Though poignant, stories of forgiveness can be difficult to write. Stories of Forgiveness graphicThey call for us to reveal the dark times of our relationships with our family, friends, or even faith. Telling heartfelt stories of forgiveness push us even further than the proverbial long honest look in the mirror. They require us to admit to the world what the reflection revealed.

Stories of Forgiveness

Perhaps because of forgiveness’ elusiveness or our own limited ability to harness its power, stories of forgiveness make for compelling reading.  If you doubt their popularity, just do a Google search.  Readers’ Digest, Real Simple, and The Huffington Post all offer compilations of stories of forgiveness, as does The Forgiveness Project.

The following ideas should help spark your own recall of stories of forgiveness. They may be your own stories or family stories. As you think through these points, remember, not every story has to have a happy ending. In fact, when it comes to forgiveness, we’re often in the midst of a work in process—it seldom happens overnight.

Forgiving for your own sake

Many studies of forgiveness highlight the emotional health benefits to the forgiver. As Evolution Counseling synopsizes, “Forgiveness is a letting go, and with this letting go a decision to move forward with your life instead of staying stuck in the past.”

When have you forgiven someone as much for your sake as theirs? Did you harbor feelings such as anger or betrayal before you offered forgiveness? Was your forgiveness internal or verbal? Did the decision to do so come easily? How did you feel afterward? Was your relationship with the person(s) involved restored?

An Inability to Forgive

It’s not an easy thing to admit to, but sometimes we’re just not ready to forgive. We may be able to utter the words, but the feelings of hurt or judgment still stick in our crawl. For instance, a woman I know has struggled for years with forgiving someone.  She often thinks she’s put it behind her, only to find the same feelings of betrayal rise up when she least expects it.

Have you been in this situation? What were the circumstances? Do you think there was a part of yourself resisting the “letting go” or do you think that you simply haven’t healed enough? Was the process of forgiving more like a washing or cleansing or a peeling of an onion? Do you keep finding bitter innards which time has not softened?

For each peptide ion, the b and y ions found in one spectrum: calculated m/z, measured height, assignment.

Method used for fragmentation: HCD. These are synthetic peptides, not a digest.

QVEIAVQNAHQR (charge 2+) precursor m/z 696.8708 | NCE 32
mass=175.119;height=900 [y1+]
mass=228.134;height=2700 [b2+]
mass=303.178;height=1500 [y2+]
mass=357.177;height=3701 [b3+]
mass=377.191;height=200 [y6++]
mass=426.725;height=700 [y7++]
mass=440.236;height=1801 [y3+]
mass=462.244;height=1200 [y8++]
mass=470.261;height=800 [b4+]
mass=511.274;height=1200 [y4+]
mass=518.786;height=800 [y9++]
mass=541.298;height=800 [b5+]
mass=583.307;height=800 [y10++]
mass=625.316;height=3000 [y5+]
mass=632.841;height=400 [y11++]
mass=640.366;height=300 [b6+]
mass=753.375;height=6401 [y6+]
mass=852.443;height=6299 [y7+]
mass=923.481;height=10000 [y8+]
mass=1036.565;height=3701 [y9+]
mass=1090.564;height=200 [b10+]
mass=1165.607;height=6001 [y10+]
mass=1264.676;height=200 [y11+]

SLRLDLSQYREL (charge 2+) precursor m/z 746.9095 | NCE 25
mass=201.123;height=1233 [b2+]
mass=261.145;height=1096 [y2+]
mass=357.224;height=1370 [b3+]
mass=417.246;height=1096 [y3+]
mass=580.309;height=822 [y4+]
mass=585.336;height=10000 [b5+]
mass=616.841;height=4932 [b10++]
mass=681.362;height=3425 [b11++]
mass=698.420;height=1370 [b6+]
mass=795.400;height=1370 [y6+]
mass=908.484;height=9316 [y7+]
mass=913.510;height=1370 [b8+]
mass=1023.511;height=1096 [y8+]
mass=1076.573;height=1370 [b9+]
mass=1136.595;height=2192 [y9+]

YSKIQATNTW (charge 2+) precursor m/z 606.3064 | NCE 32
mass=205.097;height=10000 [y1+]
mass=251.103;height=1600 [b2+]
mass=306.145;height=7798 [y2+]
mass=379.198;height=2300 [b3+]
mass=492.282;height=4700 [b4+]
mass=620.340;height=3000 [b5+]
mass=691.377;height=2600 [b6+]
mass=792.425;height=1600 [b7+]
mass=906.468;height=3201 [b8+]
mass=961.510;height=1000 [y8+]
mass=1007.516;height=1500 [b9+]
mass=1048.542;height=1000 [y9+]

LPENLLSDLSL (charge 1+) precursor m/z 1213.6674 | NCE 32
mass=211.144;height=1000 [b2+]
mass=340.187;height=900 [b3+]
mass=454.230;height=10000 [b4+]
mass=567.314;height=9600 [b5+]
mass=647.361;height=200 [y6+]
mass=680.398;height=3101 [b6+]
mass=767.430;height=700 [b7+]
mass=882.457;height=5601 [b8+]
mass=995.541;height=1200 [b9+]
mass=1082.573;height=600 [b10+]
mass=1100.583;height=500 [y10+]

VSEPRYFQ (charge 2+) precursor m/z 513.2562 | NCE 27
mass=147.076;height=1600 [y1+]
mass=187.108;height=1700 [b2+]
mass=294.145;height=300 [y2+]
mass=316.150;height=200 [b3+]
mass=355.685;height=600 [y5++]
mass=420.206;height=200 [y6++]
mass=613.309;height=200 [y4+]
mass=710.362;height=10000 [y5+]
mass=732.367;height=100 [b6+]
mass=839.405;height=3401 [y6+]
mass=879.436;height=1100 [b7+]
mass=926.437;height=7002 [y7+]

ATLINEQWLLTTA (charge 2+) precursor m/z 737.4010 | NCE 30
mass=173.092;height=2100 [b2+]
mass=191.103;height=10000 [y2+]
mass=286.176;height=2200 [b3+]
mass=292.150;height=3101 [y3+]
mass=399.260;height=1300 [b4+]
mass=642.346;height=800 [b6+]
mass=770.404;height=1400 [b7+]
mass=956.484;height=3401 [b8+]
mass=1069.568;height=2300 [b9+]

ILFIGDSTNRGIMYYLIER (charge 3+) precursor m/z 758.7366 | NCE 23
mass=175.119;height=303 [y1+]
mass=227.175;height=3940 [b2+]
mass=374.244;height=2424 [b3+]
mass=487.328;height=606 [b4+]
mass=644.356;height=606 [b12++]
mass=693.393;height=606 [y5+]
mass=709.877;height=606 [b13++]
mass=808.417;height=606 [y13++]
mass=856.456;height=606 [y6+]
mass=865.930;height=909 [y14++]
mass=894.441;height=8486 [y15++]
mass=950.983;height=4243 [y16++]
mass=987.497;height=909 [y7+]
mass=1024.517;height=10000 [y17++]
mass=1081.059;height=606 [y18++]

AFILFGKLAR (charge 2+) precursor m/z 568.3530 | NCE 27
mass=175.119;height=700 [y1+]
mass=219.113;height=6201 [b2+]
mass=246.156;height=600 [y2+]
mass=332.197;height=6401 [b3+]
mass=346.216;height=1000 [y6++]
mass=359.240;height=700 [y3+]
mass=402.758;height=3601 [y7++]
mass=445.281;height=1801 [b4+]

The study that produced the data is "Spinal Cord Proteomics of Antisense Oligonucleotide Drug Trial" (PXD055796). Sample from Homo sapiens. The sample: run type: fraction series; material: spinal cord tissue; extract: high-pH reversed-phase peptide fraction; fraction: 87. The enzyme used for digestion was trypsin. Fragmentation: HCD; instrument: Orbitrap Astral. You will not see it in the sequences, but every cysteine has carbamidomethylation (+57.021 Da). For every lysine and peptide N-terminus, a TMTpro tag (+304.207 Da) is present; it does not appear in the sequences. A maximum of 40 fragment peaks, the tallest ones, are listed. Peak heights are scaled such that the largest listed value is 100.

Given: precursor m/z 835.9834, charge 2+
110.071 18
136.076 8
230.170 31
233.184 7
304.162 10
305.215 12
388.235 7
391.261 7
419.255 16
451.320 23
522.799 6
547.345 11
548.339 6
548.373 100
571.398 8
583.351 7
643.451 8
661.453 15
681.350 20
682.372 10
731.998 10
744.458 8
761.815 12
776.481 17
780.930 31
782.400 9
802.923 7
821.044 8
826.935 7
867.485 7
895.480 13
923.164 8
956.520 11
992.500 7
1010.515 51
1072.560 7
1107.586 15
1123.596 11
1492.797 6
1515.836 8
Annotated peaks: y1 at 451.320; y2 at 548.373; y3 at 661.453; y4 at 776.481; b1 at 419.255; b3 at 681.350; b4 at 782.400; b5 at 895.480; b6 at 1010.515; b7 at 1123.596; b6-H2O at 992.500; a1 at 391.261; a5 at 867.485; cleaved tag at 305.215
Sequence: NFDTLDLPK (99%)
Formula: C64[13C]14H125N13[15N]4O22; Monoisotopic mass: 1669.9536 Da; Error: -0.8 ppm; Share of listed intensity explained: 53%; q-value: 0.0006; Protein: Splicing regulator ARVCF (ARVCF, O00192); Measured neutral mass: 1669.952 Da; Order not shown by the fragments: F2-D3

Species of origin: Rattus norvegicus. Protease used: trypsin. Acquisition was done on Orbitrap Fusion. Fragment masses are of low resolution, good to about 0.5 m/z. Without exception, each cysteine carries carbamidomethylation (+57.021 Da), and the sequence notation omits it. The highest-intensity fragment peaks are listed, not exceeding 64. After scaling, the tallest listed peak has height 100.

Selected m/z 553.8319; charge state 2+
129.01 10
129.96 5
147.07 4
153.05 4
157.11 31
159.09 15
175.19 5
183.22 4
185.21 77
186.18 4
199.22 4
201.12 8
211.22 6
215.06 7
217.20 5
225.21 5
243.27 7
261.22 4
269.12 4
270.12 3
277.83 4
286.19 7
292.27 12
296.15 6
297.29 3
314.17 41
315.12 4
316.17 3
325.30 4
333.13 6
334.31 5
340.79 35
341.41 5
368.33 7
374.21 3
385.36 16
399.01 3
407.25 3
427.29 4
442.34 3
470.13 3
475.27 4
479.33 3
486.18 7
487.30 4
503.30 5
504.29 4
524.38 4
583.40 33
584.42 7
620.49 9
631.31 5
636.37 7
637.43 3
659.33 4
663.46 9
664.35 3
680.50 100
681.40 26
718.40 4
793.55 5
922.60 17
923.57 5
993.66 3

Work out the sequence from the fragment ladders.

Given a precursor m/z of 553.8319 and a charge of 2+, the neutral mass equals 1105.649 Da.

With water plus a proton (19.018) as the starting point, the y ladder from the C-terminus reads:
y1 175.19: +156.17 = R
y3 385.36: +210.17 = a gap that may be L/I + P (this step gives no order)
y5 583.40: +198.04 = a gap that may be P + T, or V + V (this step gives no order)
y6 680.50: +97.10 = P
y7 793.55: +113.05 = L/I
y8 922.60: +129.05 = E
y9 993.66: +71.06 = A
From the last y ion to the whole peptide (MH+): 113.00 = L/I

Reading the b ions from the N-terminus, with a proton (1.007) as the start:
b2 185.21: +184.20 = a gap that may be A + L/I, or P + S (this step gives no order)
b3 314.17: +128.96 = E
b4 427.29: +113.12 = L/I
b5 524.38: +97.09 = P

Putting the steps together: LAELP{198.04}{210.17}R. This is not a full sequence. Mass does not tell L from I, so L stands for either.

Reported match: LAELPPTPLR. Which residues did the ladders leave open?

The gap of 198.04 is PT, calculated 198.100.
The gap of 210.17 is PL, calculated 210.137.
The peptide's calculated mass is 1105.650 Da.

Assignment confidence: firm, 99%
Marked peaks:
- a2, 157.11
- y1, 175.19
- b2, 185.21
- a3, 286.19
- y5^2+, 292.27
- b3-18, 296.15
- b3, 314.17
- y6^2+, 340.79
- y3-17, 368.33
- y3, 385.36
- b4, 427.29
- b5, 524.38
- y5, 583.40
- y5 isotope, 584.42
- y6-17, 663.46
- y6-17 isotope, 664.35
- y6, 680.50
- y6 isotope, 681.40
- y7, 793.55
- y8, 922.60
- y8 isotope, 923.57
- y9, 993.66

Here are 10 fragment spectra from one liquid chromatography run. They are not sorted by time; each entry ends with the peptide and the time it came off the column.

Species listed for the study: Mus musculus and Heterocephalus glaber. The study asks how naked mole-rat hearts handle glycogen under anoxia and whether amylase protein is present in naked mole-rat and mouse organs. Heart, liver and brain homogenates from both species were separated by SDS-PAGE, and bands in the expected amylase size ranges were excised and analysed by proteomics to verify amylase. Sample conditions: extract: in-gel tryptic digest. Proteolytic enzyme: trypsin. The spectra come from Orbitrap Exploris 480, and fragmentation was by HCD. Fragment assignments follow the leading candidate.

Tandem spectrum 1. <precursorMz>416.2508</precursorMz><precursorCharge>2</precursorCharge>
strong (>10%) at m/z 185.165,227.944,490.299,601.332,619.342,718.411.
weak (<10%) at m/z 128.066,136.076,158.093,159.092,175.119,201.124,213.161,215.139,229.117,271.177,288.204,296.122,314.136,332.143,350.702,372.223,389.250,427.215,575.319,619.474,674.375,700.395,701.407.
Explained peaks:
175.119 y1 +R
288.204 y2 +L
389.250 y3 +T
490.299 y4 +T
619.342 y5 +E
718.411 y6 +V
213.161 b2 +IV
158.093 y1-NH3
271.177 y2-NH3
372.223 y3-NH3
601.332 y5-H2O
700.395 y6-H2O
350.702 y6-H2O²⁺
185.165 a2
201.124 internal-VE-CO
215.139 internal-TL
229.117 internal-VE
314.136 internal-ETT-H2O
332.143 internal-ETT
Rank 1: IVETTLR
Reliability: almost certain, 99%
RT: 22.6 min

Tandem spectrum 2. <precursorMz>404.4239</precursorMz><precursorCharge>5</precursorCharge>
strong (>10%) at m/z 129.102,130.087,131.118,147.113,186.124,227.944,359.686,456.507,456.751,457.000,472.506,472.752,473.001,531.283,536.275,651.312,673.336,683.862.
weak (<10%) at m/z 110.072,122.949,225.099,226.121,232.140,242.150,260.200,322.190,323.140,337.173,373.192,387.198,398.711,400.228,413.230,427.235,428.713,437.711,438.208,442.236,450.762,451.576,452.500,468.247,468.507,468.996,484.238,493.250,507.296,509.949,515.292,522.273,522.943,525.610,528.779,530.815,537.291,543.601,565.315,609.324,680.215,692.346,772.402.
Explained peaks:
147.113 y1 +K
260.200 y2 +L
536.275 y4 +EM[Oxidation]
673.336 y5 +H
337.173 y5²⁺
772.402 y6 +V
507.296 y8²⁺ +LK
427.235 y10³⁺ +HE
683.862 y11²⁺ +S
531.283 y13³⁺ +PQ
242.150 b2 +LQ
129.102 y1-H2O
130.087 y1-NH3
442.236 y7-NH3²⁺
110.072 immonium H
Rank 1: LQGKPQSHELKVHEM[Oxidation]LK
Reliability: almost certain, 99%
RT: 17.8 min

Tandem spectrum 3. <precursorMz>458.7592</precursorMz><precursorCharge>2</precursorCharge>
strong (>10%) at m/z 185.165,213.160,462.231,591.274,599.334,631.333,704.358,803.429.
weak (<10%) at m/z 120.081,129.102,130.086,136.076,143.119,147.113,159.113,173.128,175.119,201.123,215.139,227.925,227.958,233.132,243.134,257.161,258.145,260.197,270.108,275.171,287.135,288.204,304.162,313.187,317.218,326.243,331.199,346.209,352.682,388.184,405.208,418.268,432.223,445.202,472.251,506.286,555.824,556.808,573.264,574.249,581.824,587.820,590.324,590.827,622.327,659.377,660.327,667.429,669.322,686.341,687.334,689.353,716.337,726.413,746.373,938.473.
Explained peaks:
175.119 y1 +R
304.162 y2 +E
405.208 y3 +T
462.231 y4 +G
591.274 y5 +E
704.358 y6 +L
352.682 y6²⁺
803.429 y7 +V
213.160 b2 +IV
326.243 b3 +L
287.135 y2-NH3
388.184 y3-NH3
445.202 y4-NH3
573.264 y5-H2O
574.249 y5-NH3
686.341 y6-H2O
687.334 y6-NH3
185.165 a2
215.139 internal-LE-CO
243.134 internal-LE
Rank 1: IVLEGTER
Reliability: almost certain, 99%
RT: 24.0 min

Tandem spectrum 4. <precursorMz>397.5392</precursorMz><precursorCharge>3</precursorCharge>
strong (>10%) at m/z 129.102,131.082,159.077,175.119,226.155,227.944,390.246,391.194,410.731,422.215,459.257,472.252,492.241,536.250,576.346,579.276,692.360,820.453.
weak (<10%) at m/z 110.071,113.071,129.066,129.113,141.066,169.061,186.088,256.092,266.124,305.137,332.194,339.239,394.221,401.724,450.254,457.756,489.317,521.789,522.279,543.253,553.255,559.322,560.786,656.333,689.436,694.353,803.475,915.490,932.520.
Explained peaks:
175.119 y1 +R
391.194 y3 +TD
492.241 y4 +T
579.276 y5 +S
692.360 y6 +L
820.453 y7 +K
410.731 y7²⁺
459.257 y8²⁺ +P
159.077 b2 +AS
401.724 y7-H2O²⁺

Forgiven but not Forgotten

This one came up in my women’s circle this week. I was surprised to find the idea of “forgetting” isn’t scriptural.  Perhaps it arose more out of the idea of putting something out of mind so that a relationship can be restored.

Sometimes, in my opinion, forgetting is an absurd partner to forgiving.  My mind goes to the families of crime victims who manage to forgive a murderer, but there are less extreme examples.  A betrayal may be forgiven, but out of a sense of self-preservation, we hesitate to forget.

When has this applied to a situation in your life? When has it not?  Why or why not?

Forgiveness with or without Reconciliation

Some people I know think that forgiveness without reconciliation isn’t truly forgiveness.  I’m not convinced.  What do you think? (Comment or write a story!)

I do think that the longer you know someone, the easier it is to accept their flaws and move on. We might take momentary (okay, maybe even a few days) offense, but we can tease apart thoughtlessness from malice. Sometimes, that understanding facilitates forgiveness more than an apology would have.

Think of a time when you’ve reconciled with a loved one.  What about your relationship made it easier?  What made it more difficult?  How were you able to work it out? Were you able to accept your own culpability in the disagreement? Was the other person? If you weren’t, do you think there’s hope for the relationship?

Inability to forgive yourself

This is a forgiveness story that we all too often don’t tell because we’re so entrenched in it that we don’t realize we’re worthy.  Some instances are small—like still cringing over a scar on an adult child, remembering that time we didn’t protect them.  Other times, the lingering regret debilitates us.

Does regret have you bound to the past? What’s preventing you from accepting that you did the best you knew how and move on? Do you constantly wish for a re-do? (I’m raising my hand here.)  What do you think makes you reluctant to forgive yourself? How would you feel if a dear friend were in the same situation?

Your Turn:

Write down one or more of your stories of forgiveness, whether you were the giver or the seeker.  Describe the circumstance and don’t forget to put your heart into the story.

 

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